Memories of a dear friend

In 1983 I was in London and heard that Rostropovich was going to give the UK premiere of Tout un monde lointain. As I knew the piece from the LP recording but had not heard it in concert yet, I decided to go to the dress rehearsal and the concert. After the rehearsal, at the traffic lights outside the Royal Festival Hall, I realised I was standing next to the composer. Shaking with embarrassment, I acted on my instinct and told him how much I loved his piece and that I was also a young cellist. To my surprise M. Dutilleux seemed happy that someone spoke to him and treated me as if I was a musician he had known for years, he was quite excited to tell that he had just finished the last two movements of the 3 Strophes sur le nom de SACHER and that he would be happy if I played them.

Two years later I had played Tout un monde lointain myself in Helsinki and wanted to leave the recording of the concert discreetly at his mailbox and run away quickly - I had been much too shy to ask him to work with me before that concert. To my shock, at the very moment I was about to drop the cassette in the mailbox he opened the door on his way to the post office. I managed to blurt out some words to the effect that I would love to hear his opinion about the performance. He immediately asked me in and we listened to the recording together. Again, he related to me with all the respect that a person three times my age would have expected, not I. The only criticism he expressed was for the second movement, where the conductor had preferred a slower tempo than what the score indicated. (In the following thirty years of knowing M. Dutilleux I heard countless times his displeasure of people playing his slow movements too slowly.) As I was about to play the piece soon again he invited me to come and play it through with him on the piano in his tiny studio. It was one of those unforgettable moments of which I can recall just one detail, M. Dutilleux stopping every few measures to apologise for playing so badly himself.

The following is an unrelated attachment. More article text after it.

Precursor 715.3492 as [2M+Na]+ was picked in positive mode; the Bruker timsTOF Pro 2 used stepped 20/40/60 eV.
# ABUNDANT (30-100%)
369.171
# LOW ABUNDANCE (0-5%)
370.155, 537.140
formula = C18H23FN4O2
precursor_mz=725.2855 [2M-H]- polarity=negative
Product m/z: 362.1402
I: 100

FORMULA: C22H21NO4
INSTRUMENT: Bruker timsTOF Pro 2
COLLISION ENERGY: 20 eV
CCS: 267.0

I have many wonderful memories of traveling together with M. Dutilleux. His several visits to Helsinki, my embarrassment of driving him around the frozen city in my very old Volkswagen with no heating, or a week in the Hague and Amsterdam when I played Tout un monde lointain with Diego Masson. The last time he came to listen to me play the piece was in Barcelona, Ernest Martínez-Izquierdo conducting. When I played it in Los Angeles with Esa-Pekka Salonen in 2008 he could no longer travel but was very keen to listen to the recording. I have still on my answering machine the message that he left after having listened to the concert, saying that he absolutely wanted it to be put on a CD and that he had even an idea about how to help make it happen financially. His comment on the performance was very typical, he was particularily happy "that you didn't drag about - que vous n'avez pas trainé"  It still took six years before I could to record the piece, but the fact that the CD with Orchestre Philharmonique de Radio France came out on his 97th birthday is one of the major joys of my life.

I remember with great happiness the many dinners with M. Dutilleux and his wife, the great pianist Geneviève Joy. She was a person of wonderful sense of humour and totally impenetrable modesty. The only regret I have is that I was never able to make her talk about her own extraordinary life.